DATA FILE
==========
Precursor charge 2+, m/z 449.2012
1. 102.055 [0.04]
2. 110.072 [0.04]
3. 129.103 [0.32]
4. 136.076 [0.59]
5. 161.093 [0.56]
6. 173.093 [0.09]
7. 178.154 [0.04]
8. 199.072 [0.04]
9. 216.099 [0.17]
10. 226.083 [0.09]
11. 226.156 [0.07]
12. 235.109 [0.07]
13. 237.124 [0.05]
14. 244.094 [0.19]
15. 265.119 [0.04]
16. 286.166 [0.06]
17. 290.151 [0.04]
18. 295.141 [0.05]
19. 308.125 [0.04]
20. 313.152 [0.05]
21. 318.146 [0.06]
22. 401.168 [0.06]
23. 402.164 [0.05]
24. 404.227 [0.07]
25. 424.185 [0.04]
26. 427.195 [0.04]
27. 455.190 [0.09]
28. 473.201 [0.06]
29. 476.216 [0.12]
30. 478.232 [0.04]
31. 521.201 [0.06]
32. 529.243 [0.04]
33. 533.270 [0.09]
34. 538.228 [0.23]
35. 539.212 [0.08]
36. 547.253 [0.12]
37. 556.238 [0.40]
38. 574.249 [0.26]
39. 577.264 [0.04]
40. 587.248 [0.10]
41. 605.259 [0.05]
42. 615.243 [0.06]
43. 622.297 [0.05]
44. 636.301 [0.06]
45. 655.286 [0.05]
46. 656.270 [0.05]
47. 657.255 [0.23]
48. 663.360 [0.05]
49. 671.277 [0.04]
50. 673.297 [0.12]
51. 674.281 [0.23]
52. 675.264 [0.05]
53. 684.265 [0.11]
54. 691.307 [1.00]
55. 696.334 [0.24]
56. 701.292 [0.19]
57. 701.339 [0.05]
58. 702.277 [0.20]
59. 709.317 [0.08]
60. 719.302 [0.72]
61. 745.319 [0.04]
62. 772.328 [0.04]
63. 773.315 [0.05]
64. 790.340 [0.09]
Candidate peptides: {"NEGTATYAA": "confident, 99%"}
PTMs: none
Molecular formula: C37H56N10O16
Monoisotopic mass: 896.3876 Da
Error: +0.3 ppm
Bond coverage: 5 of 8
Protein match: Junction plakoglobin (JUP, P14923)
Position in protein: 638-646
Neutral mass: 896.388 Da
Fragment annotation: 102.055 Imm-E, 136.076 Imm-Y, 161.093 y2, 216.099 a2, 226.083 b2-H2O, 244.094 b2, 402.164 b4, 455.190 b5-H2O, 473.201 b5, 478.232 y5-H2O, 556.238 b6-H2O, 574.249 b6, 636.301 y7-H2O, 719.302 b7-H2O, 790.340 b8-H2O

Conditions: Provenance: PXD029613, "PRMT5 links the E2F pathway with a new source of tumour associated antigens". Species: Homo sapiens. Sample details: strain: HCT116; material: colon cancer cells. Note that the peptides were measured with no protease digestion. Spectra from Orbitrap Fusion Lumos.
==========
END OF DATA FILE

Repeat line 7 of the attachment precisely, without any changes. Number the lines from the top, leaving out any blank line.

6. 173.093 [0.09]